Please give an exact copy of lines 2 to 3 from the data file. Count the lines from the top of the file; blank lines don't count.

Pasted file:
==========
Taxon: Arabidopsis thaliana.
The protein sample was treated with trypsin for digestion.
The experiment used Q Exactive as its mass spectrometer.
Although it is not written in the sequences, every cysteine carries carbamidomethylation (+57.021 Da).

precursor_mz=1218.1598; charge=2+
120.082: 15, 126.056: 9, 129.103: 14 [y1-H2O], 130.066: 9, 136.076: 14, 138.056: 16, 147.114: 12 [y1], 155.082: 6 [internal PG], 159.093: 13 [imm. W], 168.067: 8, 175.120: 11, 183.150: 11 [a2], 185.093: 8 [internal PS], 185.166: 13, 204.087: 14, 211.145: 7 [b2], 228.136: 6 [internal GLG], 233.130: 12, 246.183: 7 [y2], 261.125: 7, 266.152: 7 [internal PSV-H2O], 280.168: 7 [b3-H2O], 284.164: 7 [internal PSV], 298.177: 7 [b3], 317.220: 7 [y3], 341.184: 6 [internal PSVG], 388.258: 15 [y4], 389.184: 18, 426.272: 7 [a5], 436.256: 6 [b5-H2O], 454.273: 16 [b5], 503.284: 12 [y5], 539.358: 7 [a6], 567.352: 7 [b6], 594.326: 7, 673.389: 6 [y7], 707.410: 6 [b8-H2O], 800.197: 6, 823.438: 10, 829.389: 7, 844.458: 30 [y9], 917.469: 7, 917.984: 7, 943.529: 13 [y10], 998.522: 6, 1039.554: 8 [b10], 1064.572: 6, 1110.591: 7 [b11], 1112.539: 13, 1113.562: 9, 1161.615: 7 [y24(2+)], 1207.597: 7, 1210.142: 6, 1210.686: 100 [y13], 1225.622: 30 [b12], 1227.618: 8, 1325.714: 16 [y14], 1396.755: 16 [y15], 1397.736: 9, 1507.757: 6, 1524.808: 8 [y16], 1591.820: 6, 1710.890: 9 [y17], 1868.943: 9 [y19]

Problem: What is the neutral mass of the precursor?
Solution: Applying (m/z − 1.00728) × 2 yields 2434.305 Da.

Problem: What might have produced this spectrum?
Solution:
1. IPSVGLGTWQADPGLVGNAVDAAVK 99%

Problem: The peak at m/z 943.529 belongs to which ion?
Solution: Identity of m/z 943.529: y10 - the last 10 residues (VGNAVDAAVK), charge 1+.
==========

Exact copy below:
The protein sample was treated with trypsin for digestion.
The experiment used Q Exactive as its mass spectrometer.